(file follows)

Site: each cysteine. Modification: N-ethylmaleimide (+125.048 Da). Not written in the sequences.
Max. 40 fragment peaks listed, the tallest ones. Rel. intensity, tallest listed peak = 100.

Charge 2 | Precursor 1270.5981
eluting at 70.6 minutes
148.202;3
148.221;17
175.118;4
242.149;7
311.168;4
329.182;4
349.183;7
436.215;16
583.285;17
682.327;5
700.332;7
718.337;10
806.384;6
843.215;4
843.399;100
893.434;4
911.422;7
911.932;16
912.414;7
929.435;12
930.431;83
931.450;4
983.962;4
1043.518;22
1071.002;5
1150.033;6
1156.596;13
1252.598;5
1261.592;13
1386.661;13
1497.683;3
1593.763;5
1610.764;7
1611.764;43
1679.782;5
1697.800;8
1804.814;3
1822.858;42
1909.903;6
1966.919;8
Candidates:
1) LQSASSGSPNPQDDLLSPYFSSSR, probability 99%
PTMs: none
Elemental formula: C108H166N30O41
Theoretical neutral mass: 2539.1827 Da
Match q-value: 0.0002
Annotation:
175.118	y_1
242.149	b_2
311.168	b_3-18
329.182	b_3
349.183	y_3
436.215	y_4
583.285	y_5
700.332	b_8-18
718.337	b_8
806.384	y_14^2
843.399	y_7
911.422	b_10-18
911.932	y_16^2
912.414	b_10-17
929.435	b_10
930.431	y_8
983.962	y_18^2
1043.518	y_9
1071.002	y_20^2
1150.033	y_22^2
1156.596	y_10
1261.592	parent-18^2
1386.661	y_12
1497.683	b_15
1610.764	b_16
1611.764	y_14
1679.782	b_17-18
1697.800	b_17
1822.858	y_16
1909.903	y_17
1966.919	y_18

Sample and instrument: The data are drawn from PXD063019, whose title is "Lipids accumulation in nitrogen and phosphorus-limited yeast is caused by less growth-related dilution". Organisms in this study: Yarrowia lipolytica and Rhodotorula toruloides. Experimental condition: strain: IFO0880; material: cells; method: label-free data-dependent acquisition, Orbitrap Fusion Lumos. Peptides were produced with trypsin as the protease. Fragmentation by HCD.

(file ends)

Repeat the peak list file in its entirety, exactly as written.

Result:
Site: each cysteine. Modification: N-ethylmaleimide (+125.048 Da). Not written in the sequences.
Max. 40 fragment peaks listed, the tallest ones. Rel. intensity, tallest listed peak = 100.

Charge 2 | Precursor 1270.5981
eluting at 70.6 minutes
148.202;3
148.221;17
175.118;4
242.149;7
311.168;4
329.182;4
349.183;7
436.215;16
583.285;17
682.327;5
700.332;7
718.337;10
806.384;6
843.215;4
843.399;100
893.434;4
911.422;7
911.932;16
912.414;7
929.435;12
930.431;83
931.450;4
983.962;4
1043.518;22
1071.002;5
1150.033;6
1156.596;13
1252.598;5
1261.592;13
1386.661;13
1497.683;3
1593.763;5
1610.764;7
1611.764;43
1679.782;5
1697.800;8
1804.814;3
1822.858;42
1909.903;6
1966.919;8
Candidates:
1) LQSASSGSPNPQDDLLSPYFSSSR, probability 99%
PTMs: none
Elemental formula: C108H166N30O41
Theoretical neutral mass: 2539.1827 Da
Match q-value: 0.0002
Annotation:
175.118	y_1
242.149	b_2
311.168	b_3-18
329.182	b_3
349.183	y_3
436.215	y_4
583.285	y_5
700.332	b_8-18
718.337	b_8
806.384	y_14^2
843.399	y_7
911.422	b_10-18
911.932	y_16^2
912.414	b_10-17
929.435	b_10
930.431	y_8
983.962	y_18^2
1043.518	y_9
1071.002	y_20^2
1150.033	y_22^2
1156.596	y_10
1261.592	parent-18^2
1386.661	y_12
1497.683	b_15
1610.764	b_16
1611.764	y_14
1679.782	b_17-18
1697.800	b_17
1822.858	y_16
1909.903	y_17
1966.919	y_18

Sample and instrument: The data are drawn from PXD063019, whose title is "Lipids accumulation in nitrogen and phosphorus-limited yeast is caused by less growth-related dilution". Organisms in this study: Yarrowia lipolytica and Rhodotorula toruloides. Experimental condition: strain: IFO0880; material: cells; method: label-free data-dependent acquisition, Orbitrap Fusion Lumos. Peptides were produced with trypsin as the protease. Fragmentation by HCD.